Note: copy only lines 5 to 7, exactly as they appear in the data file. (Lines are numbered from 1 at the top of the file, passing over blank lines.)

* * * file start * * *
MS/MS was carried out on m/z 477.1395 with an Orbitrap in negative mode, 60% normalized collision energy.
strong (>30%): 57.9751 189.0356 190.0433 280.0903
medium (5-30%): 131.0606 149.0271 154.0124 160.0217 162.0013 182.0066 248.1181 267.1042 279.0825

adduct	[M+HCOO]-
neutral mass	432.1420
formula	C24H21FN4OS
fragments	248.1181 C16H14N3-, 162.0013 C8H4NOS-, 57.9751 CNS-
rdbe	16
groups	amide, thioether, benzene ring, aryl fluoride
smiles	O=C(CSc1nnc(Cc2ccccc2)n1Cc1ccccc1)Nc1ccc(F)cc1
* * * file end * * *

neutral mass	432.1420
formula	C24H21FN4OS
fragments	248.1181 C16H14N3-, 162.0013 C8H4NOS-, 57.9751 CNS-